With experience of designing five MLS stadiums and numerous soccer venues worldwide, Matt Rossetti speaks on the topic of FIFA World Cup stadiums and their legacy, and analyses if they are worth the investment.
When a country wins the bid to host a FIFA World Cup, it provides a glimpse into the host country’s culture and landscape. This is particularly attractive to developing nations that use the international event to jumpstart economic and infrastructure development, and prove themselves on a world stage.
With the world turning its attention to Brazil for the 2014 FIFA World Cup, the matches were staged in 12 different venues spanning the country. Eight of these were newly constructed stadiums, and four are remodels of existing stadiums, ranging from 35,000 to 65,000 seats. Brazil is estimated to have spent more than $3.5 billion on construction, development and renovations to these stadiums. It’s unclear how these stadiums will be used after the World Cup.
As a comparison, the Russian government spent $6.7 billion on 14 facilities for the 2014 Sochi Winter Olympics, 12 of which were built at a frantic pace after 2012. Another $16.7 billion was spent on upgrading rails, roads and infrastructure. *
These statistics highlight the growing concern about the enormous spending for facility construction leading up to international events. Only time will tell if these venues are worth the investment. But in as little as six years after the 2008 Summer Olympics, Beijing’s National Stadium (also referred to as “the Birds Nest”) is considered a white elephant complex. Hailed for its iconic design, the facility only hosted 12 events last year and has lost $44 million since 2010.
Some host countries have tried to mitigate the expense, and potential long-term waste from overbuilt facilities that are under used post event. A number of strategies are used by architects and organizers to create lasting use or “legacy” for these venues.
The most visible and widely reported response is through “overlay”. This simply means expanding seating capacities and amenities of existing or new venues to accommodate a maximum crowd for a limited time period, then reducing the seating capacity post-event. Overlay tactics include:
- Temporary pop up fields of play that have the ability to incorporate the city or country as a background, such as the volleyball court designed for the 2012 London Olympics at Horse Guards Parade.
- Modular or prefabricated components, such as additional suites, concessions, toilet rooms and other amenities that are removed after tournament.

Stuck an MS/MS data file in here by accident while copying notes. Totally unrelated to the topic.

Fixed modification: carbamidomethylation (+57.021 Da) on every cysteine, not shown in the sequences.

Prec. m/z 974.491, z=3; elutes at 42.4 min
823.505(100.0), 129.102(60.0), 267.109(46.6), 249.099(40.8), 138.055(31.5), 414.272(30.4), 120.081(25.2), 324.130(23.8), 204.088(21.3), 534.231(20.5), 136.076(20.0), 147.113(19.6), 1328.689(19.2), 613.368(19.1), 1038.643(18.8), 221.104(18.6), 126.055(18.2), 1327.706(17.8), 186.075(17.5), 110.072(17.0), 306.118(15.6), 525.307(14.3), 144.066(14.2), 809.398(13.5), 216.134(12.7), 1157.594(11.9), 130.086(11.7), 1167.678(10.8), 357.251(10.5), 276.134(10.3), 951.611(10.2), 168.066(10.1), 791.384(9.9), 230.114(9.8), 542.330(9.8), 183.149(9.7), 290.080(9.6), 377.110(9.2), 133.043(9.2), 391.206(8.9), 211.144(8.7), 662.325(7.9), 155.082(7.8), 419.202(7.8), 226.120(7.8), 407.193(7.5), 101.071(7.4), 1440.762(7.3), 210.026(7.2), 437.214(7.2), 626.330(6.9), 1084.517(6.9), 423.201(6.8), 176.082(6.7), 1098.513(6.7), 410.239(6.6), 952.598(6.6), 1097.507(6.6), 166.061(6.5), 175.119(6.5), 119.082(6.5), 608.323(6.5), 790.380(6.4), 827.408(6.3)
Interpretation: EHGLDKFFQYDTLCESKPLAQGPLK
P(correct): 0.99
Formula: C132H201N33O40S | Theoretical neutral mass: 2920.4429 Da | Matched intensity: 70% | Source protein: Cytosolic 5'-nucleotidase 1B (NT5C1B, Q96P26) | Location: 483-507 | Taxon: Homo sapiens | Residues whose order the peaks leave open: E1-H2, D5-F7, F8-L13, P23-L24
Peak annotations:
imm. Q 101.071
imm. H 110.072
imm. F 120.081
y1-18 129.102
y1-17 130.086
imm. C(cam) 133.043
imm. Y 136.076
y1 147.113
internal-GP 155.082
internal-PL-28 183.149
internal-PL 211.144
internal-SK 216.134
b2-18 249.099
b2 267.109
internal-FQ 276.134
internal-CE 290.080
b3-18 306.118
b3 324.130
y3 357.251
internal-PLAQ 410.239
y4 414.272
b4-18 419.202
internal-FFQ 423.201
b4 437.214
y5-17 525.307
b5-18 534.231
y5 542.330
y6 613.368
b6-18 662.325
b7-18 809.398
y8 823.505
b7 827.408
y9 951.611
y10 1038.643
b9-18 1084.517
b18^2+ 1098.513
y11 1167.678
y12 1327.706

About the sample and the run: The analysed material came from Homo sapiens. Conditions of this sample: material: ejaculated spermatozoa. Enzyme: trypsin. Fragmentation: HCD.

- Additional seats and concourses that allow the stadium to expand upward and then contract.
Permanent, flexible space, such the grass berms at the north end of Stub Hub Center in Carson, CA. At Incheon Football Stadium in Korea, the large plaza at the south end of the bowl can be used for seating, concessions or an Expo when the stadium hosts soccer matches for the Asian Games in September.
The most decisive success factor for a venue is to secure a long-term tenant. Host countries of international events have put little forethought into acquiring long term tenants for large stadiums, leading to inconsistent or non-existent revenue streams post-tournaments.
Major League Soccer (MLS) requires every team to have a long-term stadium contract. This strategy results in stability for the teams, cities and players by automatically guaranteeing revenue from 17 home matches each year. In addition to matches, these venues host pro and minor league practices, exhibition games, soccer academies and special events, which form the base structure for the stadium’s revenue stream.
Even with a long term tenant, most arenas and many stadiums must rely on constant use throughout the year to remain viable. In the U.S., arenas such as the Staples Center, Madison Square Garden and the Palace of Auburn Hills each host more than 150 events a year including concerts, family entertainment and conventions. Several MLS stadiums, such as Rio Tinto and Toyota Park, were designed with accessible staging and storage to allow for fast conversion times from soccer to special events.
Another source of revenue generation is through premium seating, concessions and retail sales. The U.S. model, based on sports fans with shorter attention spans, can be modified for international stadiums where fans traditionally don’t like to leave their seats during soccer matches. For example, at the recently opened Tele2 Arena in Stockholm, ROSSETTI designed club concepts and suites targeted to specific support groups. This not only enhances the fan experience at 30 matches, it increases revenue opportunities.
These stadiums are also scaled to their community’s year-round use, with the largest being Stub Hub Center at 28,000 seats. The U.S. also has the luxury of using its large NFL and collegiate stadiums for international games.
Future host countries can create positive sports legacies by looking past the World Cup or Olympic Games and into a future of sustainable venues that benefit sports and recreation in their countries for decades. This requires many years of planning with all stakeholders to put into place factors for success before venue design and construction begins.
Matt Rossetti wrote this piece in response to the hype surrounding the FIFA World Cup, with Fields of Green, an online publication partnership between USA Today and USC Sports Business Institute, having dedicated an entire column to World Cup features.